Nina: Yeah... and how do they get out of your belly? Do they just cut them out?
Addison: No, Nina! They come out your bagina! (yes, with a 'b'... that is not a typo.)
Me: Well, they can actually come out either way. Sometimes they have to cut your belly to get the baby out. That's called a c-section.
Nina: Well, I only want to have two. I don't want one because then she doesn't learn how to share, and she'll be selfish. If you have two, then they learn how to share. I don't want to have three because obviously that is too many. I can tell that three is too many for Mom, right Mom?
<sigh> So... maybe it has been a rough weekend with J.C. out of town. I guess I need to work on the whole happy role model thing, huh?
A couple nights ago when I was working at the ballpark, we had a brief break from the line of people wanting nachos and beer. I was quickly texting a message to J.C.. When I looked up from my phone, one of the high school kids who was scooping tortilla chips was looking at me. He said, "Who taught you how to text?" Ummm, what? I had no idea how to even answer that question. I said, "Uh... nobody? I just text. Why? Am I doing it wrong?" He responded, "No, it is just that most people... <big pause while he figures out the least offensive way to say I'm old> ... uh, the generation above me don't know how to text like that." I'm pretty sure that was supposed to be a compliment, but it came across as, "I can't believe someone as old as you actually knows how to text!" Thanks, kid. You really know how to give a compliment.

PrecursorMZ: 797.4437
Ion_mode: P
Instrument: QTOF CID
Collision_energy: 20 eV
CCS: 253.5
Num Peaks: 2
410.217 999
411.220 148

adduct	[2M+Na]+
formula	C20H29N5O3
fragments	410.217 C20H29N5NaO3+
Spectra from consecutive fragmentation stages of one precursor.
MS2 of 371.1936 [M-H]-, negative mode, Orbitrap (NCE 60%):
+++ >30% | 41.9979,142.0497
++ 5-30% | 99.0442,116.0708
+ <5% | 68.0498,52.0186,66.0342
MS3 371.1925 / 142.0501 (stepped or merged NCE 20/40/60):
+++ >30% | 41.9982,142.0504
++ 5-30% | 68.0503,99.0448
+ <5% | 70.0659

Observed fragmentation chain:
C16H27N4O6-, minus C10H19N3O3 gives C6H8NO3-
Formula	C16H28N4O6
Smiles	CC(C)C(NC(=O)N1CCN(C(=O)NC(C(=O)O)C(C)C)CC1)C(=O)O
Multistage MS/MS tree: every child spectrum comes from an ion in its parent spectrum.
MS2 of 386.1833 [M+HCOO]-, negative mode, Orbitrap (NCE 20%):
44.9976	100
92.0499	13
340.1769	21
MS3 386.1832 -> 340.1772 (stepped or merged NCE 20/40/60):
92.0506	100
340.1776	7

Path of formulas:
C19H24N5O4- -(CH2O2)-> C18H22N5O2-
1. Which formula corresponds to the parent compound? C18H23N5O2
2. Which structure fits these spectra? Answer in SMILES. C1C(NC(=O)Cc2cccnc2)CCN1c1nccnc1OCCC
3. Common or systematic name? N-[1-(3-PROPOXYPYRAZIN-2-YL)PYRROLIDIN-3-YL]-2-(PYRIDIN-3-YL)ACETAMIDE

The next day, Addie redeemed me though when she proclaimed, "I'm going to be a doctor when I grow up! You can be an alien when you grow up!" I'm not sure how I feel about the whole alien career path, but at least somebody thinks I still have room to grow up!
Look out... I'm going to be one hot texting alien when I grow up.
Gone are the days of of sweet smocked dresses, hairbows, and white fisherman sandals for the first day of school. <sniff, sniff>
That was Elise's first day of kindergarten. Their styling may have changed, but one thing hasn't... the pre-first-day-of-school head injury. Elise headed off to kindergarten that year with this lovely black eye.
In an attempt to top that, last night Nina fell back in our garage onto the pavement, giving herself a whopping blow to the melon. She looks like she has an egg or ping pong ball sticking out of the back of her head. I had to email her teacher to ask her to watch Nina for any signs of concussion (as if the the poor woman doesn't have enough to juggle on the first day!). I guess that's one way to make a first impression, huh?
Despite the slightly deformed head, Nina's fashion sense remained intact, and she left this morning in this all black and white ensemble - zebra backpack, zebra lunch box, and striped dress.
Nina... ever the fashionista.
Elise went for her usual graphic tee and rubber flip-flops attire with her standard "comfort trumps everything else" attitude.